Cross Border Estates Notes on Wills, and Estates, with assets in 2, or more, countries.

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Cross Border Estates Notes on Wills, and Estates, with assets in 2, or more, countries. 2003: All rights reserved to Thursfields and Gill Steel -This edition 23/3/2003 bcde Probate Tax & Trusts Department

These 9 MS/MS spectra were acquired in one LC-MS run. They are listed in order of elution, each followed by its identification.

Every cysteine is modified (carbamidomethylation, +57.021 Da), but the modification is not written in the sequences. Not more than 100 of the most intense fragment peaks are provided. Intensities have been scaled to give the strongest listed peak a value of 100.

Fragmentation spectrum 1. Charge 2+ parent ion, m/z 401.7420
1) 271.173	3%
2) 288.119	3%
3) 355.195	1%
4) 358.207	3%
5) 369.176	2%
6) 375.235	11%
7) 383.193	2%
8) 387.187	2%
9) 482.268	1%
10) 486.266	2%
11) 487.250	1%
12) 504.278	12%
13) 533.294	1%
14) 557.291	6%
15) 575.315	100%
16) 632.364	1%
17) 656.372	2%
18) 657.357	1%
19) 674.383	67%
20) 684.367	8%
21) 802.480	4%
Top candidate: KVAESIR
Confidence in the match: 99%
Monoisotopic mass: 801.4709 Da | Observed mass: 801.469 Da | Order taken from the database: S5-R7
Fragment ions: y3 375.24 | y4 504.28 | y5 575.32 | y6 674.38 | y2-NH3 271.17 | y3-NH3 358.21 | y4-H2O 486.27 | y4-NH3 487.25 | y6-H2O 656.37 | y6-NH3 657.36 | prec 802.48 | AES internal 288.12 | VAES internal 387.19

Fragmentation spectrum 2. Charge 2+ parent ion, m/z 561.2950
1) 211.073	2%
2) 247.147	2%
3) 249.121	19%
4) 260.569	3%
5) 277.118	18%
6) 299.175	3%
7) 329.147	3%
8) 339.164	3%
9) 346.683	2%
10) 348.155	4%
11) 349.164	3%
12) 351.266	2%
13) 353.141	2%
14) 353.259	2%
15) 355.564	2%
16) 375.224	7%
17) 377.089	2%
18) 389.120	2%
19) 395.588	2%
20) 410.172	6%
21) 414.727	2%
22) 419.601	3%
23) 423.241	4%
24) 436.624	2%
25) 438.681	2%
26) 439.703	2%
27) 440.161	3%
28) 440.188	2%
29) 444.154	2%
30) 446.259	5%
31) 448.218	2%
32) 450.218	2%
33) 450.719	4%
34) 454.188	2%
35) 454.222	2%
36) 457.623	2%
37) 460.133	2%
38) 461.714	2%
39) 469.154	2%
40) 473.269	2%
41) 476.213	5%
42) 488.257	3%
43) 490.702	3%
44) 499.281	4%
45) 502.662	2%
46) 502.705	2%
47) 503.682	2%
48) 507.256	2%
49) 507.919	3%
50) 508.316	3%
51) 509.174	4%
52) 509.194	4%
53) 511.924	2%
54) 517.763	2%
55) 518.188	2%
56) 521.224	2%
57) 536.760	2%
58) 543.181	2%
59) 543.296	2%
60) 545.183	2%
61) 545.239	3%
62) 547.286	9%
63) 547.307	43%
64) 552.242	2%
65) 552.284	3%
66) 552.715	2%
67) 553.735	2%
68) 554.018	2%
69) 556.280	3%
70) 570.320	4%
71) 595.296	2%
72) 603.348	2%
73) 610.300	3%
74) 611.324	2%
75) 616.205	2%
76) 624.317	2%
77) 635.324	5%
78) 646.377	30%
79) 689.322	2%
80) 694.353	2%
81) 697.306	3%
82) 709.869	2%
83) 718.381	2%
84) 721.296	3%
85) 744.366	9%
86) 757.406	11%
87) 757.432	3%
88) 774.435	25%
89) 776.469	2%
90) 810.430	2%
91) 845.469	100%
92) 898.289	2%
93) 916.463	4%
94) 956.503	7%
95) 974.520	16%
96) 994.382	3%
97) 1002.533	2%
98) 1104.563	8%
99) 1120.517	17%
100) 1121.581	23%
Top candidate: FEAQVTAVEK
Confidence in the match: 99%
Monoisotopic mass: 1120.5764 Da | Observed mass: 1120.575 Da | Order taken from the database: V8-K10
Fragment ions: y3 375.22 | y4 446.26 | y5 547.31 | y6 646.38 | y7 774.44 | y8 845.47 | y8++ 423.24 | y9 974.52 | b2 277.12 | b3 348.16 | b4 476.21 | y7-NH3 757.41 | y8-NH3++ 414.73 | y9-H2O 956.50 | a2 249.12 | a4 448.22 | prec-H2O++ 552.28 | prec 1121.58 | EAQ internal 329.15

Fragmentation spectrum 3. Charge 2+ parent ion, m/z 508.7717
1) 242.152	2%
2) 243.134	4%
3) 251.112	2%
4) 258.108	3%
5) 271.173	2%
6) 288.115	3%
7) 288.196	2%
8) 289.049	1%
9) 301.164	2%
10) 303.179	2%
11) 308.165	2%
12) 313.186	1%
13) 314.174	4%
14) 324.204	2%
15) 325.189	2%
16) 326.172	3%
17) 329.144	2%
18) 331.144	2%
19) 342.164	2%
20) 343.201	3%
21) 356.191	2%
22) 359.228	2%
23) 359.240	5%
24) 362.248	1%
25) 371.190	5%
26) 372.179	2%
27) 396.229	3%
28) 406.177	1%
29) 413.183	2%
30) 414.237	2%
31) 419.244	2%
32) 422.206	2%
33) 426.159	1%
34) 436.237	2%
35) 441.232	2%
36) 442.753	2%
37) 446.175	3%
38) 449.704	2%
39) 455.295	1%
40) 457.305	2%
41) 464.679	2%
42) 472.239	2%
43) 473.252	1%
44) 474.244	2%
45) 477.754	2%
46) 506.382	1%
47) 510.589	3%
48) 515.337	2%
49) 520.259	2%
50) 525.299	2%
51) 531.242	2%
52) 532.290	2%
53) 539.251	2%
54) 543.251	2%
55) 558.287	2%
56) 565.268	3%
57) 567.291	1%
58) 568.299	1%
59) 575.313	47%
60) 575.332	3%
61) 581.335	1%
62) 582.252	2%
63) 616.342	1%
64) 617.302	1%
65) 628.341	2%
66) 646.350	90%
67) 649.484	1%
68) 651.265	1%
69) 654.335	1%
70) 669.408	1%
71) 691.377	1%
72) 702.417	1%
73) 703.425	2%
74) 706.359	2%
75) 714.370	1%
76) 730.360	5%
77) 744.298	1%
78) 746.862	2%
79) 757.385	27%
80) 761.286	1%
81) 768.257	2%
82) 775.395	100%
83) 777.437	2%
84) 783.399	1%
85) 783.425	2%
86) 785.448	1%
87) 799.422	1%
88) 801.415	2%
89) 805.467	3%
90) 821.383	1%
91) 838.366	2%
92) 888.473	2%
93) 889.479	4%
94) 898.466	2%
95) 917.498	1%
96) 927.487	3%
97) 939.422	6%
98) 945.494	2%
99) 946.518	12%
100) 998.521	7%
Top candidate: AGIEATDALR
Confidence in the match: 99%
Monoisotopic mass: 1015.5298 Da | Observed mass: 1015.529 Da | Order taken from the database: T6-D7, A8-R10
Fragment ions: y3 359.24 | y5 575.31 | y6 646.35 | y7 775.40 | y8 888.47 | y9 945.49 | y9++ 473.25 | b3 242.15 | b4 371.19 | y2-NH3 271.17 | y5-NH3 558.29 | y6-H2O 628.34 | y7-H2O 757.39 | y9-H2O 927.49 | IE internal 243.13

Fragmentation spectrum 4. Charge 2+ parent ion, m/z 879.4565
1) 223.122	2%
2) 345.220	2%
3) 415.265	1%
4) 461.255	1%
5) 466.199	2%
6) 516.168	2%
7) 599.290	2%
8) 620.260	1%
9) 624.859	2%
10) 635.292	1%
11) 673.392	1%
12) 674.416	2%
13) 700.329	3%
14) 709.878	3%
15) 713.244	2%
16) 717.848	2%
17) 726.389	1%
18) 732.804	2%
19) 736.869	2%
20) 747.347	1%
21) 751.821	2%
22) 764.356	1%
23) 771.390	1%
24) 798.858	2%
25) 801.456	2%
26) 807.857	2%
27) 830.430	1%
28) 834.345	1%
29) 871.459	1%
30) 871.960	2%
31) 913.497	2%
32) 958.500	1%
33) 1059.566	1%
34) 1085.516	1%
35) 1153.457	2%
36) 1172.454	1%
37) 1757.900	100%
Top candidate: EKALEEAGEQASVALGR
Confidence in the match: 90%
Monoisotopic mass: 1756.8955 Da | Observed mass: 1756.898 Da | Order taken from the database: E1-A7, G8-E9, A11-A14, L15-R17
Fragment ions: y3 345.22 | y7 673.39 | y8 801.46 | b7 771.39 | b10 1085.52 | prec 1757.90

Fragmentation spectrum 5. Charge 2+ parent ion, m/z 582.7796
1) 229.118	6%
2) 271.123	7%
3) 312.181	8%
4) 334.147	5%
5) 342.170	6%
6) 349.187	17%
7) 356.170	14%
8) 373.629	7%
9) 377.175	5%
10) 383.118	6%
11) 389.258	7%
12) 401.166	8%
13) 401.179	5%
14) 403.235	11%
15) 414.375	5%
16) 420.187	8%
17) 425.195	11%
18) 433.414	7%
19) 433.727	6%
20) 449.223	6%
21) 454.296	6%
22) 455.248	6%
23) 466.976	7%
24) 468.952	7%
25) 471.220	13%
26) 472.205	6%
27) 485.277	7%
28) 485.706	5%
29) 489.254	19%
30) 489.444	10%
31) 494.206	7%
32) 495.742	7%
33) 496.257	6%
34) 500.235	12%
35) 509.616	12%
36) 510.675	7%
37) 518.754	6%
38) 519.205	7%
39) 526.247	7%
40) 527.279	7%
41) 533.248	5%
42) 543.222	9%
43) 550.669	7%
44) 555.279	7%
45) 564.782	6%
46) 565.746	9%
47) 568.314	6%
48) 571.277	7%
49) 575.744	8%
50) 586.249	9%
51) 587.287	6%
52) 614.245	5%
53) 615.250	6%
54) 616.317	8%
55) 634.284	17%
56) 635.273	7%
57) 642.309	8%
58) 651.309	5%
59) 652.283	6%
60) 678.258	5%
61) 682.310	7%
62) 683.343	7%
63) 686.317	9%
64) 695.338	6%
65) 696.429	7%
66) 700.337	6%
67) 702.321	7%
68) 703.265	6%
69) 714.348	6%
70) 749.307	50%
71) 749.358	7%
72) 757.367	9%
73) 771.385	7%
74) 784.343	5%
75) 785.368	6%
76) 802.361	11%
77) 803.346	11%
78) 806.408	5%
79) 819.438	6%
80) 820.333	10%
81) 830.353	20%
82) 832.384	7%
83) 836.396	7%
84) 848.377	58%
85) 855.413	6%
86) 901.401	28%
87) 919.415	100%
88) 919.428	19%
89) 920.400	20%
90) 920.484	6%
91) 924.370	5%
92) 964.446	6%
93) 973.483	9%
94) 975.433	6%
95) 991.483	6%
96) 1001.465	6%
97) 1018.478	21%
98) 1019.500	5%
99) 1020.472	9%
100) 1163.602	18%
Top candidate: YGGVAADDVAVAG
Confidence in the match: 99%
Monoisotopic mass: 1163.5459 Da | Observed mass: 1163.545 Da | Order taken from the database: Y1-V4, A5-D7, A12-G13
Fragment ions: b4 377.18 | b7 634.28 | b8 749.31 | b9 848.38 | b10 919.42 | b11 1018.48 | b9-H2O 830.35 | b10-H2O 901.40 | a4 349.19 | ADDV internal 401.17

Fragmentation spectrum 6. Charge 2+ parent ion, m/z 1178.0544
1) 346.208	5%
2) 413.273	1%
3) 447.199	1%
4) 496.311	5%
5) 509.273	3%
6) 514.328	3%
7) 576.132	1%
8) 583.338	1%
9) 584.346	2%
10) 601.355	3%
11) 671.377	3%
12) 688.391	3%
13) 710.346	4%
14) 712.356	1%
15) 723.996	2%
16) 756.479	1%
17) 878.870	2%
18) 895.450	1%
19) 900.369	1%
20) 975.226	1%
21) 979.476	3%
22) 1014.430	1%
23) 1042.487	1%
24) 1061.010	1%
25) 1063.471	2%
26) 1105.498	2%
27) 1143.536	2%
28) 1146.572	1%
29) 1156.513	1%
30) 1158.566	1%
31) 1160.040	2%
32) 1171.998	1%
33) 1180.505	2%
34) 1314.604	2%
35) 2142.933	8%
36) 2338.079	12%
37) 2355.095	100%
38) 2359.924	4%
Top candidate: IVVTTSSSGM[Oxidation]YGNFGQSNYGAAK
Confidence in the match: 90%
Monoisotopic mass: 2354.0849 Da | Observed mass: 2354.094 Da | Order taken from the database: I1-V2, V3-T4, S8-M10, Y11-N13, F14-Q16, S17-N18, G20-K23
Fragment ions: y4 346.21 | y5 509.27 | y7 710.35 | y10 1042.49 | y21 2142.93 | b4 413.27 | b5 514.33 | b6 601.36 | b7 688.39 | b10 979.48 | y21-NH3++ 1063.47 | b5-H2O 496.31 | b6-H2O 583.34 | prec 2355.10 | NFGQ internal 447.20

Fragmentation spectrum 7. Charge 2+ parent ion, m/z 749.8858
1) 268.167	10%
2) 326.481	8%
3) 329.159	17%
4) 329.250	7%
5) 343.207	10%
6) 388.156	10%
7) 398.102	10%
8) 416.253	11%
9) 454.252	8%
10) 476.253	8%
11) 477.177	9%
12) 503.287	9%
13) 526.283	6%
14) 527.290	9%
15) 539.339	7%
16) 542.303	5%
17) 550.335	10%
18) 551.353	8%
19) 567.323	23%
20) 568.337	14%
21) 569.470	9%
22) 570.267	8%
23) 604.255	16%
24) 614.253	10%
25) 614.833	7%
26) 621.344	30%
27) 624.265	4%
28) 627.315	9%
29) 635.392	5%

Cross Border Estates Notes on Wills, and Estates, with assets in 2, or more, countries. 2003: All rights reserved to Thursfields and Gill Steel -This edition 23/3/2003 bcde Probate Tax & Trusts Department Please remember that legal, and taxation, matters are complex particularly those with a foreign element and you should not take any action, or inaction, just from reading one of Thursfields' Client Guides. You should discuss this with us first. This Client Guide reflects Thursfields understanding of the law as at the date of this Guide. Thursfields acknowledge the assistance of Gill Steel (an independent Solicitor) in the preparation of this Client Guide. Visit our Web Site at 2003: All rights reserved to Thursfields and Gill Steel -This edition 23/3/2003 Page 2 Cross Border Estates Table of Contents Page Number 1 CROSS BORDER ESTATES - A MODERN PROBLEM? TERMINOLOGY CONNECTING FACTORS SCHISMATIC OR UNITARIAN SYSTEM OF SUCCESSION CONFLICT OF SUCCESSION LAWS RENVOI FORCED HEIRSHIP INTERNATIONAL CONVENTIONS THE HAGUE CONVENTION XI ON CONFLICT OF LAWS RELATING TO THE FORM OF TESTAMENTARY DISPOSITIONS - OCT WASHINGTON CONVENTION ON INTERNATIONAL WILLS TRUSTS - THE HAGUE CONVENTION ON THE LAW APPLICABLE TO TRUSTS AND ON THEIR RECOGNITION - JULY OTHER CONVENTIONS WHICH LAW WILL GOVERN THE DEVOLUTION OF VARIOUS PARTS OF THE ESTATE? WHAT IS THE COMPETING CONNECTING FACTORS AFFECTING THE ESTATE? WHEN IS ENGLISH LAW THE RELEVANT LAW? WHEN IS FOREIGN LAW RELEVANT? MATRIMONIAL PROPERTY REGIMES FRANCE REGIME LEGAL ASSETS OF THE COMMUNAUTE SPAIN SOCIEDAD DE GANANCIALES SEPARACION DE BIENES DO THE LAWS OF SUCCESSION IN THE VARIOUS JURISDICTIONS MATCH THE PROVISIONS OF THE WILL (IF THERE IS ONE)? WHO ADMINISTERS THE' ESTATE? WHAT TYPE OF ASSETS AND LIABILITIES ARE WE DEALING WITH? WHERE ARE THEY SITUATED? : All rights reserved to Thursfields and Gill Steel -This edition 23/3/2003 Page 3 EXAMPLE EXAMPLE OUR GENERAL RULES FOR ESTABLISHING THE SITUS OF ASSETS ARE: COMPANY SHARES AND SECURITIES AN INTEREST IN LAND CHATTELS THE GOODWILL OF A BUSINESS A PERSON'S INTEREST IN THE ESTATE OF A DECEASED PERSON THE LOCATION OF AN INTEREST UNDER A TRUST WHO ARE THE BENEFICIARIES? WHAT ARE THE BENEFICIARIES' RIGHTS? WILL WE NEED TO SEEK LOCAL (LEGAL OR OTHER PROFESSIONAL) HELP? IS THERE ONLY AN ENGLISH WILL? THE FOREIGN COUNTRY IS AFFECTED BY THE COLONIAL PROBATES ACT THE PROCEDURE THURSFIELDS WILL NEED TO FOLLOW (IN THE UK) IS THERE A FOREIGN WILL AS WELL? WHAT ARE THE TAXATION IMPLICATIONS? WHEN TAX IS PAYABLE AND BY WHOM? CAN DOUBLE TAXATION BE AVOIDED? YOUR FINAL CHECKLIST : All rights reserved to Thursfields and Gill Steel -This edition 23/3/2003 Page 4 Cross Border Estates Notes on Wills, and Estates, with assets in 2 or more countries 1 Cross Border Estates - a modern problem? In these days of foreign travel it is now much more common for Clients to have assets in more than one country. This may be just a bank account (a moveable asset) but it could be a property (an immovable asset), even if this is just a time share . What do you need to know about this? And what do you need to then do about this? This Client Guide is to draw some matters to your attention. It cannot, and is not intended to, go into detail about every country's legal system and how they inter-relate with the UK's legal system. 2 Terminology One of the aspects of dealing with estates containing a foreign twist is not just the alien nature of the laws that may apply but also the difficulty in communicating with the officials involved. We all cannot simply expect our lawyers abroad to know all we know about our UK legal system and to interpret the standard jargon of our world in the same way that we do. We all must make every effort to communicate in plain, clear words and if possible consider whether it would pay to have our communications translated at first at least until it is established whether it will be possible to communicate in a particular language with which all involved is comfortable. 3 Connecting factors Each country not only has it own internal legal system but also its own private international law. Each jurisdiction has a different means of connecting persons to their specific legal system: Domicile - which is in England the country that a person treats as his permanent home to which he has the closest legal attachment. A person cannot be without a domicile and cannot have two at once. It has a particular significance for (UK) Inheritance Tax (IHT) too. Some other countries, such as France, also talk about domicile as being the connecting factor but it is not meant in the same way as in England. In France it is a residence test. Generally, residence for more than 6 months of the year creates a French domicile. Habitual Residence - is the place or country in which a person has his home. Habitual residence is necessary in order to establish domicile. This is the effective connecting factor for France and also for Belgium and Denmark. Nationality - means allegiance to a sovereign state coupled with the right to look to that state for protection whilst in a foreign state (this may be called citizenship). It may be acquired by birth or naturalisation. Spain, Portugal. Germany, Austria, the Netherlands and Italy use nationality as their connecting factor. From this it will be apparent that in a particular case a variety of succession laws can apply to one person's estate as it is possible to be domiciled in one country, habitually resident in another at the time of death and a national of a third! Checkpoints What is your domicile; habitual residence and nationality? To which jurisdiction(s) are you connected? 4 Schismatic or unitarian system of succession Some countries adopt a schismatic system of succession, which means that they have one system for dealing with succession to movable property (i.e. personal (chattels) effects, bank accounts and the like) and another system for dealing with immovable property (i.e. land and things attached to land such as buildings). The UK does this as does France and Belgium. Other countries adopt a unitarian approach in that they have only one system of succession dealing with all property. So not only do we need to know which factor connects a person to a particular jurisdiction's succession law it will make a difference whether a particular country in which the deceased held assets operates a schismatic or a unitarian approach and how that particular country defines what is a movable and what is an immovable item. 2003: All rights reserved to Thursfields and Gill Steel -This edition 23/3/2003 Page 5 Checkpoints What sort of assets have you got? Are they movable or immovable? Where are they located? 5 Conflict of Succession Laws If you die domiciled, habitually resident in and a national of England but owning immovable property in a foreign jurisdiction which adopts a schismatic approach to succession which would treat the law of the location in which the immovable asset is located as the appropriate law of succession then if it has a forced heirship system any rules applying to the rest of the deceased's estate would not apply to that particular property. Alternatively, Spain adopts a different approach and would say that English law would apply to the whole estate (but is there such a thing as English law?) Understanding this terminology and its application can avoid error and speed up progress for the beneficiaries of your estate. 6 Renvoi This is the doctrine whereby the courts of one country in certain circumstances apply the law of another country in resolving a legal dispute. A problem arises in private international law when one country's rule as to conflict of law refers a case back to the law of a foreign country, and the law of that country refers the case either back to the law of the first country (remission) or to the law of a third country (transmission). Single renvoi - A judge in State W is referred by his own choice of law rules to the law of State X. The choice of law rules of State X's private international law refers the issues back to the law of State W. The judge in State W accepts the remission and applies the internal law of State W. Renvoi to the second degree - If State X's choice of law rules refers the issue on to the law of State Y then the State W judge could accept this transmission as requiring him to apply the internal law of State Y. Double/total renvoi - English law adopts this third option. An English judge, when referred by choice of law rules to the law of State X, can pretend that he is a judge in State X and apply whatever the law such a judge would apply if he were hearing the case. 7 Forced Heirship This is the system whereby the deceased may not freely dispose of part of his estate but instead specific heirs are entitled to a share in the estate under the law. Forced heirship can cause (unexpected) havoc. In France and Spain, a civil code specifies certain proportions of your estate pass to particular relatives irrespective of the provisions in any Will. Your best laid plans (for your Will) will change if you buy a property abroad, leave money in a foreign bank account to spend on holiday. Thursfields need to be told of your investment(s) abroad otherwise there can be a lot of disappointments. If a foreigner tries to avoid his nationality laws by buying English immovable and movable assets his beneficiary under a forced heirship jurisdiction may be able to take action in other jurisdictions that recognise, nationality law as the connecting factor against the persons who have inherited the English assets. Forced heirship rules permit a clawback of dissipated assets so it would not be a good idea for the actual recipient of the assets, which are the subject of such a claim, to invest in the forced heirship country within the period during which clawback claims can be made. There are very wide differences in the time period during which the clawback claim can be made in different jurisdictions but in France, the clawback period can be as long as 30 years and there is no statutory notice period system as with an English estate. 2003: All rights reserved to Thursfields and Gill Steel -This edition 23/3/2003 Page 6 8 International Conventions Where the succession laws of a number of countries could apply to all or part of the deceased's estate and these laws are in conflict, in which jurisdiction the action is commenced will determine the outcome. The law under which the Will is executed could make a difference where acting quickly is important. For a Will to be effective in another country it will need to be proved in the country of origin which could delay matters. We are familiar with the requirements for a Will to be valid in England (it must be in writing and signed by or on behalf of the testator in the presence of 2 witnesses who themselves also sign and are present at the same time as the Will is signed or affirmed). There are 2 main conventions on the validity of Wills 8.1 The Hague Convention XI on Conflict of Laws relating to the form of testamentary dispositions - Oct 1961 This was brought into effect in the UK by the Wills Act It applies to Austria, Belgium, Croatia, Denmark, Finland, France, Germany, Greece, Japan, Luxembourg the Netherlands, Norway, Portugal, Slovenia, Spain, Sweden, Switzerland, and the UK. It has been signed by Italy and acceded to be Australia, Estonia, Ireland, Israel, Poland and Turkey. This convention provides that a Will is valid if it is executed in accordance with the internal law in force in any one of the following jurisdictions: the place where the Will was executed the place where the testator had his domicile either at the time the Will was made or at the time of his death the place where the testator was habitually resident either at the time the Will was made or at the time of his death the state of which the testator was a national at the time he made the Will or at the time of his death with respect to provisions of a Will relating to immovable property, the place where such property is situated 8.2 Washington Convention on International Wills 1973 This convention provides that a Will is to be considered as valid as to form in all contracting states regardless of where it was made, the location of the assets or the nationality, domicile or residence of the testator provided: it is signed and acknowledged in the presence of 2 witnesses and authenticated by a third person qualified to make such authentication in the country concerned, who makes an attestation in the prescribed form to the effect that the (1) document is the Will of the testator (2) Will is signed in the required manner and (3) testator understood the contents of the Will The Convention has been signed by Iran, Sierra Leone, the USA, Laos, Holy See, Belgium, Ecuador, the UK, France, the USSR and Czechoslovakia. It has been ratified by Ecuador, Belgium and France. Acceded to by Niger, Portugal, Canada (Manitoba and Newfoundland) Libyan, Arab, Jamahlriha, Yugoslavia, Cyprus, Italy, Slovenia and Bosnia-Herzegovina. 8.3 Trusts - The Hague Convention on the law applicable to trusts and on their recognition - July 1985 The Convention applies to trusts regardless of the date on which they were created, but by Article 4 it does not apply to 'preliminary issues relating to the validity of wills or other acts by virtue of which assets are transferred to the trustee'. It is therefore necessary to obtain a grant of representation before a trust in a Will can be enforced. The convention was incorporated into the law of the UK by the Recognition of Trusts Act It will therefore apply in most conflict of law cases whether or not the other country whose law is in conflict with ours has signed or ratified the Convention. 2003: All rights reserved to Thursfields and Gill Steel -This edition 23/3/2003 Page 7 The Convention does not introduce the trust concept into the internal law of non-trust (law) States but does make non-trust (law) States recognise trusts and it establishes common g private international law rules on the law applicable to trusts. This is necessary as it is increasingly common for a testator in our country to die owning property in a non trust (law) State and make a fairly standard common law Will leaving all their estate on fixed or discretionary trusts. 8.4 Other Conventions For the succession to and administration of estates there have been two separate conventions but neither have been particularly successful. The UK Law Commission when asked to consider the Hague Administration of Estates convention concluded that its complexities made it impractical and not worthwhile implementing. 9 Which Law will govern the devolution of various parts of the estate? What is the competing connecting factors affecting the Estate? The competing connecting factors in different legal systems are: Domicile Habitual residence Nationality Lex Situs (the law of the place where an asset is actually sited) It is not uncommon for a testator to die domiciled in State A (e.g. Ireland); habitually resident in State B (e.g. France) but a national of State C (e.g. Spain) with immovable property in State D (e.g. England). Four different laws of succession could then apply to the assets in the estate. The estate becomes complex because of the entanglement of the different jurisdictions that are themselves autonomous and not designed to interweave sensibly. Nor do the different advisers in each of the jurisdictions understand the rights and interests of the different parties, which the law of the different jurisdictions might provide for. Often it is the court in the forum in which property is situated which will ascertain the relevant connecting factor for succession to the assets in that location. One court in one forum may say nationality is the connecting factor while another will hold that habitual residence is the correct one. The question of which forum has jurisdiction to determine the dispute and to what extent such judgments may be recognised in, other jurisdictions is crucial. For example, English private international law might regard a question as one to be determined according to the law of France, but French private international law may regard that same question as one to be determined according to the law of England or some other country. In such a situation, we look to our private international law to decide whether our courts should refer the question simply to the internal law of France and determine it in accordance with that law; or, whether they should take account of the private international law of France, so applying some version of the doctrine of renvoi and allow themselves to be referred onwards to the internal law of some other place. Many jurisdictions differentiate between the legal and taxation treatment of movable and immovable assets. It is therefore important to know the domicile, habitual residence and nationality of the client; the location of his assets and their nature. From there, the practitioner will have to apply the relevant private international law which may be in conflict. The adviser needs to be clear for whom he is acting and what his duties are in relation to any particular set of assets or estate. He may then need to negotiate with his counterparts in other jurisdictions to further the position of the clients for whom he acts or to protect the assets of which he had control. As a last resort. if negotiation cannot reach a successful outcome, then proceedings may need to be brought in different jurisdictions. It is possible for the testator to choose the law which he wishes to govern questions of construction in his Will. Under the law in England and Wales, an English practitioner drawing up a Will for a person domiciled in England and Wales would normally include an express declaration that it is to be construed in accordance with English law if the Will covers foreign movables. 2003: All rights reserved to Thursfields and Gill Steel -This edition 23/3/2003 Page 8 Thursfields do not recommend you to have too many Wills. Two will usually suffice (unless the client has substantial immovable assets in several countries):- one Will should be confined to property located in that country the other Will, in the country of the testator's domicile, should then relate to property situated everywhere else. 9.1 When is English Law the Relevant Law? When the client dies domiciled in England and Wales: English law applies to movables wherever situated unless situated in a country that does not recognise domicile but habitual residence or nationality instead and the client was not habitually resident in England and Wales nor an English national. Immovables will be governed by English law if the asset is situated in England and Wales or if the country in which the property is situated applies a succession law based on habitual residence or nationality and the client is a habitually resident in England and Wales or an English national. When the client does not die domiciled in England and Wales: English law applies to immovables situated in England and Wales The law of the client's last domicile will govern movables unless a foreign jurisdiction resolves a dispute by applying the law of the testator's nationality or habitual residence that is different from his domicile. 9.2 When is Foreign Law relevant? To establish what a client's estate comprises of may depend upon a foreign law's treatment of different types of property such as:- Matrimonial property - is it a communal property regime? The existence of a joint tenancy over property and whether a foreign jurisdiction recognises this. The existence of a trust and whether a foreign jurisdiction recognises trusts. The personal status of the client, for example if adult, is s/he married, divorced etc and if a child, is s/he adopted or legitimate in accordance with the foreign law. If the